The Commission urged the international community to unite in support of a global ethic of common rights and shared responsibilities. This would “provide the moral foundation for constructing a more effective system of global governance” and close the present gap between governments and citizens. A global civic ethic also requires democratic and accountable institutions and the rule of law.
Discussions on ethics frequently tend to become esoteric, not to mention divisive. But a new global ethic can be expressed sharply, succinctly and irrefutably, as the 1993 Parliament of the World’s Religions did:
“Every human being must be treated humanely!”
This repeated the dramatic appeal contained in the 1955 Manifesto issued by a group of scientists led by Bertrand Russell and Albert Einstein who, having worked on the development of the atomic bomb, called for its abolition:
“We appeal, as human being, to human beings:
Remember your humanity, and forget the rest.”
Through the UN and its systems, we possess, for the first time in the history of the world, a catalogue of information about how our planet works, and treaties to protect the rights of individuals and the environment itself. Both people and governments are learning that they must cooperate for many purposes: to maintain peace and order, expand economic activity, tackle pollution, halt or minimize climate change, combat disease, curb the proliferation of weapons, prevent desertification, preserve genetic and species diversity, deter terrorists, ward off famines, etc.
All this has prepared us for the formulation of a new global ethic. By a global ethic, I do not mean a global ideology or a single unified religion and certainly not the domination of one religion over others. Rather, I mean a fundamental consensus on binding values, irrevocable standards and personal attitudes. This ethic is the expression of a vision of peoples living peacefully together, of national and ethnic groupings of people sharing responsibility for the well-being of the Earth.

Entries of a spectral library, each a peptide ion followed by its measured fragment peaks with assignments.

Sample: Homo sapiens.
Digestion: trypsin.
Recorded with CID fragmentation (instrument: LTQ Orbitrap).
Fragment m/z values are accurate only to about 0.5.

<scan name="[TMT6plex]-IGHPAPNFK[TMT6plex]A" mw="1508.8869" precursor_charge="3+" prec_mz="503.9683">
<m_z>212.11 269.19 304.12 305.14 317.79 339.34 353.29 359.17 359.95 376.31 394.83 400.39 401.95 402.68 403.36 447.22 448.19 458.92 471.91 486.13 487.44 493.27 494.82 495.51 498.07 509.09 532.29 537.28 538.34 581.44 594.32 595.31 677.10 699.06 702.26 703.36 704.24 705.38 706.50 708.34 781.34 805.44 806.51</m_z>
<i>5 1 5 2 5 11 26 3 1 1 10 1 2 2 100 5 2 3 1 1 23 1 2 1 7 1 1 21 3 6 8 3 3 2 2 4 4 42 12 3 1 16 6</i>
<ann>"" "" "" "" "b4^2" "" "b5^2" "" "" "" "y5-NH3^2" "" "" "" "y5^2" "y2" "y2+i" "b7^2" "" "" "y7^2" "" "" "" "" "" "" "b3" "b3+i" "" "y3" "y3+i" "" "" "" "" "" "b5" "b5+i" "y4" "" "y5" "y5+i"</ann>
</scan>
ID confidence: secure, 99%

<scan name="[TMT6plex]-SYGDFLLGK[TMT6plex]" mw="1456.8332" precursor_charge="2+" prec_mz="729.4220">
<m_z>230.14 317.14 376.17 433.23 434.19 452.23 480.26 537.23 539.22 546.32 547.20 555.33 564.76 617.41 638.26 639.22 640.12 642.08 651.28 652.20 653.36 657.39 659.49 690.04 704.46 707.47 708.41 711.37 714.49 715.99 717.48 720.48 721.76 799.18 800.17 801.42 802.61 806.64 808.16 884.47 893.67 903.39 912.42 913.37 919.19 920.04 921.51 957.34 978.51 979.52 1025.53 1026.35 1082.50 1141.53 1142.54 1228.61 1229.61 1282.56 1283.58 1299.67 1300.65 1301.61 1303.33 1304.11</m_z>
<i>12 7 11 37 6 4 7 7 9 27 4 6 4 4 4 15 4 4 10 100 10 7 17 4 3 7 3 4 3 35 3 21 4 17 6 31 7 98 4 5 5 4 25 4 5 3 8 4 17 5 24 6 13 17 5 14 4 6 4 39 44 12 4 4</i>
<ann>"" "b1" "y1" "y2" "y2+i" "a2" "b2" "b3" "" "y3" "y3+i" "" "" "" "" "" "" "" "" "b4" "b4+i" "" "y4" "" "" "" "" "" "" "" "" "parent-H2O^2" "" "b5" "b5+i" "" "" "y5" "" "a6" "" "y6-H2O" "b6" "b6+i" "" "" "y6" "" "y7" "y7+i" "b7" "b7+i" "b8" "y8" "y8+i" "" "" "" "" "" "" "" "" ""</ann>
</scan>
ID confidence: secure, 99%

The expression of a new global ethic of sharing and stewardship might seem, to some, overly ambitious in a world still torn by the effects of long histories of greed and dominance. Yet agreement on common values for common survival is the most pressing challenge facing the international community.
§ A Tale of Two Markets: Trade in Arms and Environmental Technologies (call Commission at 202-234-9382 for copy).
¶ Security is being redefined to encompass cooperation, disarmament, the environment, and social development. No one can doubt that there is presently excessive dependence on armaments and threat or use of force. The final declaration of the Social Summit in Copenhagen specifically adopted this analysis (“The Copenhagen Declaration and Programme of Action”, Section 70). Previously, 150 states adopted the following accurate description of security by consensus in the final document of the International Conference on the Relationship Between Disarmament and Development,” paragraph 14 (UN, A/Conf.130/39, September 11, 1987):
“Security is an overriding priority of all nations. It is also fundamental for both disarmament and development. Security consists of not only military, but also political, economic, social, humanitarian and human rights and ecological aspects. Enhanced security can, on the one hand, create conditions conducive to disarmament and, on the other, provide the environment and confidence for the successful pursuit of development. The development process, by overcoming non-military threats to security and contributing to a more stable and sustainable international system, can enhance security and thereby promote arms reduction and disarmament. Disarmament would enhance security both directly and indirectly. A process of disarmament that provides for undiminished security at progressively lower levels of armaments could allow additional resources to be devoted to addressing non-military challenges to security, and thus result in enhanced overall security.”